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Psychology Education 2020 – Market Analysis

Erin Ramachandran

Director, Mental Health & Wellness Program, California Area, USA, E-mail: [email protected]

 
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Abstract

According to the Psychology Center at the University of Pennsylvania, positive psychology is the scientific study of the strengths that enable individuals and communities to thrive. Positive Psychology is based on two ideas: That people seek meaning, and that they possess strengths that can help them find it. In other words, people want to do more than survive, they want to thrive. They have the ability to live the lives they want, even if they might need a little help to do it. This orientation moves psychology beyond the realm of fixing problems or treating disorders, to helping people be their best selves and lead better lives. Marketing is beginning to recognize these ideas and build on them, giving rise to positive psychology marketing.

According to the Psychology Center at the University of Pennsylvania, positive psychology is the scientific study of the strengths that enable individuals and communities to thrive. Positive Psychology is based on two ideas: That people seek meaning, and that they possess strengths that can help them find it. In other words, people want to do more than survive, they want to thrive. They have the ability to live the lives they want, even if they might need a little help to do it. This orientation moves psychology beyond the realm of fixing problems or treating disorders, to helping people be their best selves and lead better lives. Marketing is beginning to recognize these ideas and build on them, giving rise to positive psychology marketing.

Since the 1940s, psychology students (and marketers) have looked at Maslow's Hierarchy of Needs as a guideline for human needs. At the lowest level are physiological needs and security needs, such as food, water, shelter, air to breathe, rest and feel safe. Once those needs are met, humans have psychological needs, such as the needs for love and friendship, and the need for accomplishment or to feel good about one's self. These orders of need are sometimes called deficiency needs, or D-needs.

These levels of need are all about deficiency or lack. And marketing has generally always played to these lower order needs with a "problem - solution" orientation. You have a need, we have a product or service that can fill it. Buy our product and you'll be less miserable.

But the highest order need - the need for selfactualization, or the need to fulfil your highest potential - is one that psychologists and marketers have only recently begun to recognize. These are sometimes referred to as B-needs because they are not just about filling a need but about being; becoming a better person.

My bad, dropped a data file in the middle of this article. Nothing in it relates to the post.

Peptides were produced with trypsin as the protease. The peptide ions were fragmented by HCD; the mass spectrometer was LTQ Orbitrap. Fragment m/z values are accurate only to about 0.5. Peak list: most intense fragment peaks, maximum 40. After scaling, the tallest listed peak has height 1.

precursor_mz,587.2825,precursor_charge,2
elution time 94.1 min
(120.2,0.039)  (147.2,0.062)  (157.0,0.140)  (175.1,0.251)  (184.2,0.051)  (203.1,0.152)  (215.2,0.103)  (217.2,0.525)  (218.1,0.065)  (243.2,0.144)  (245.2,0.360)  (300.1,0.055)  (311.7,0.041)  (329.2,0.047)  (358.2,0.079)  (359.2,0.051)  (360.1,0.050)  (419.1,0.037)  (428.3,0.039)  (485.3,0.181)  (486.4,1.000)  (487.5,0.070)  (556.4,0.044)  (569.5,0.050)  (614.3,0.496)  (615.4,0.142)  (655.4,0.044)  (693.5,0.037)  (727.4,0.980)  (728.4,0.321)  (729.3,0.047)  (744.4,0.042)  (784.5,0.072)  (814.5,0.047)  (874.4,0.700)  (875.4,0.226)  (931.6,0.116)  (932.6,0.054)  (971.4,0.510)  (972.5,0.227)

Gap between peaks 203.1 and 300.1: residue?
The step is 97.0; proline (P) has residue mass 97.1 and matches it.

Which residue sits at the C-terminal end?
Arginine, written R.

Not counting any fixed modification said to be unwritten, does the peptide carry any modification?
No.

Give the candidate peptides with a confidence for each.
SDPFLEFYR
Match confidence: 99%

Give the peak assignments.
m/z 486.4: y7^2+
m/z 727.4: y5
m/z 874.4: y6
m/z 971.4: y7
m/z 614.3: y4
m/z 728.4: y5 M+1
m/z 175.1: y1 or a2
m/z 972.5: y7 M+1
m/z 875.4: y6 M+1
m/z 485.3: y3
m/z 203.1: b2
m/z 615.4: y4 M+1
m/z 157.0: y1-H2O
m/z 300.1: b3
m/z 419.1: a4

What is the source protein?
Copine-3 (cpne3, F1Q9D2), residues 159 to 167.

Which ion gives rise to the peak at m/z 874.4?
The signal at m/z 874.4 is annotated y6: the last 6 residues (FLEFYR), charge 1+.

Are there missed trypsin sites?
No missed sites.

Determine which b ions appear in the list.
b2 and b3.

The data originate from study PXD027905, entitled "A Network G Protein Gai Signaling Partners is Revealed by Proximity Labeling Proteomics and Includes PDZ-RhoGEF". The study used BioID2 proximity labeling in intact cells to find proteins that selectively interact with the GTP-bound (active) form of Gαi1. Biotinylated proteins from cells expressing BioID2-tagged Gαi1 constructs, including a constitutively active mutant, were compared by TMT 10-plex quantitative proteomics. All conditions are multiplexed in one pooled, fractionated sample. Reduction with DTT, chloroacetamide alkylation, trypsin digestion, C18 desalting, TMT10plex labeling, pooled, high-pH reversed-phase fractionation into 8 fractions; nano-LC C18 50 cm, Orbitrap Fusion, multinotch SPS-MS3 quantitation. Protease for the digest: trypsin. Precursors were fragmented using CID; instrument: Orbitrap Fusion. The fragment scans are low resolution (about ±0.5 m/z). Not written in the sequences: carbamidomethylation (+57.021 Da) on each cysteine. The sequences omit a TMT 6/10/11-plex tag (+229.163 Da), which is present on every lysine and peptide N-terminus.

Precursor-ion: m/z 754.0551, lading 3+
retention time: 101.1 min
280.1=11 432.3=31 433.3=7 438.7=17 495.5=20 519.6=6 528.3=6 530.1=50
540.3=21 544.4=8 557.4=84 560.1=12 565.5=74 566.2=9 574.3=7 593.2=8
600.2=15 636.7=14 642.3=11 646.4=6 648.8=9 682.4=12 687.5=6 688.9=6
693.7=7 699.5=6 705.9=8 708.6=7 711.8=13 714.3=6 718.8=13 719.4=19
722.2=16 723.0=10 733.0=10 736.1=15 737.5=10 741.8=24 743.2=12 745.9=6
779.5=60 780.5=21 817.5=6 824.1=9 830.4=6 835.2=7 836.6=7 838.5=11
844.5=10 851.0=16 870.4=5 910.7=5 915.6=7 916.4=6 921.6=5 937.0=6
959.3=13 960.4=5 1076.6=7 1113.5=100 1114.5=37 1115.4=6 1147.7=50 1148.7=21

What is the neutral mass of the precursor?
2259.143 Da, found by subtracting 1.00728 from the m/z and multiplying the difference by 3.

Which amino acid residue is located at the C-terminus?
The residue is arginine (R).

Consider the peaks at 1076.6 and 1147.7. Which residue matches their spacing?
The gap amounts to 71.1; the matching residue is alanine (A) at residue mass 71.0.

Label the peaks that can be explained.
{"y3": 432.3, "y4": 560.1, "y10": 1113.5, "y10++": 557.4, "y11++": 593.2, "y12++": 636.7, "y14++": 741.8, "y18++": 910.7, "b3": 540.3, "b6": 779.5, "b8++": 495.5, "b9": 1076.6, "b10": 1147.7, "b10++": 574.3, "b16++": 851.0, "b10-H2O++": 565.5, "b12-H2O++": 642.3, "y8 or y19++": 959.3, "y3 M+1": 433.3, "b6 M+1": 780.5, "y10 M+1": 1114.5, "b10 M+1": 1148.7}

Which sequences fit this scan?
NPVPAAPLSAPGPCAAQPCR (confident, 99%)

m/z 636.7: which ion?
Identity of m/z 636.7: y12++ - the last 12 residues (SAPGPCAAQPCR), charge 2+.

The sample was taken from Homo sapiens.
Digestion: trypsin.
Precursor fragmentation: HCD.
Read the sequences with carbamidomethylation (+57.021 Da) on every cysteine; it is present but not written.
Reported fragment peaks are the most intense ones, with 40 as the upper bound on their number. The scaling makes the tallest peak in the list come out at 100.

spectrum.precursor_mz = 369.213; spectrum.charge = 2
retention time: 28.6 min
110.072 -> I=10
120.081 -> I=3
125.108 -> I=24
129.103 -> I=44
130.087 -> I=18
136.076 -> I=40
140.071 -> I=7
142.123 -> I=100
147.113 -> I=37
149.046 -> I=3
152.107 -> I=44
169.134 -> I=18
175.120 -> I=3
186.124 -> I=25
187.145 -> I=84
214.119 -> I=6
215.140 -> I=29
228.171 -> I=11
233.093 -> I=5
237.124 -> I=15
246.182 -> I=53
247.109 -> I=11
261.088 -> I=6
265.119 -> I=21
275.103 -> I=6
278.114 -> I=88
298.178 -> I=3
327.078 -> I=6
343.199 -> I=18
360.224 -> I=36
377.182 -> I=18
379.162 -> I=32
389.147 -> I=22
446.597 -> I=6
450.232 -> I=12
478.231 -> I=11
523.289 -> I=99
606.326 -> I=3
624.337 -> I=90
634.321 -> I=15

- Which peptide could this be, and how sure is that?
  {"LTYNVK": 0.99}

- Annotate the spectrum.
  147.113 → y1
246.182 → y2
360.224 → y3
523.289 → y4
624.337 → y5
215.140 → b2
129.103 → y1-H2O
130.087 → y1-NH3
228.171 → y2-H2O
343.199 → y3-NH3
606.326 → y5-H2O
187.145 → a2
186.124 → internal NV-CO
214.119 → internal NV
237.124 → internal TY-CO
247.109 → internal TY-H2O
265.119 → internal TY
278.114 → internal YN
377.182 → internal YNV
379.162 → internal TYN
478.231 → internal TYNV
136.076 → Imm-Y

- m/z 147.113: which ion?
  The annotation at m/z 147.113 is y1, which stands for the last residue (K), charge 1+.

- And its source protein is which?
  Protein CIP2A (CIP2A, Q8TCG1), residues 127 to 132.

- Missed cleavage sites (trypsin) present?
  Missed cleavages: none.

Psychotherapy Marketing Catching on according to Maslow, as one level of deficiency needs became fulfilled, humans would inevitably discover new levels of need until they finally reached the level of selfactualization. For instance, if your need for food, shelter and security was fulfilled, you might then notice your loneliness, and become aware of your need for love and friends. Once you were no longer lonely, you might begin to feel that you ought to accomplish something. For the last 100 or so years, most marketers have been focused on fulfilling deficiency needs. For the most part, this has worked in spectacular fashion. Consumers have purchased products to fulfil needs for food, shelter, security, friends, and family. Even accomplishment needs can be marketed: Think for- profit universities and career coaching. But still, people yearn for more. They are now looking to enhance their state of being; marketing is beginning to reflect this. Several recent marketing campaigns have demonstrated how positive psychology is increasingly being incorporated into modern-day marketing. Dove soap once marketed itself as a product that could help you have softer skin, now it is about "Real Beauty," promising to help you "embrace your natural beauty," which is more about selfacceptance and self-love than it is about cleaning your skin. A few years back, Olay promised to help you "love the skin you are in." Again, this is not just about moisturizing the skin; it's about loving yourself.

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Marketers, of course, are experts at identifying and jumping on board when a concept is having its moment, and positive psychology is definitely having one. There's a shift taking place where people are no longer seeking fulfilment through simply acquiring more stuff, but through ideas like mindfulness, acceptance and purpose that are more likely to lead to real happiness. Brands are no longer just touting what they do, and why they do it, but the purpose behind what they do. The signs are there that positive psychology could be marketing's future, leading marketers away from a focus on simply solving problems with a product, towards the meaning behind the product - why does it exist? How can it help customers become the person they want to be and lead to true personal fulfilment?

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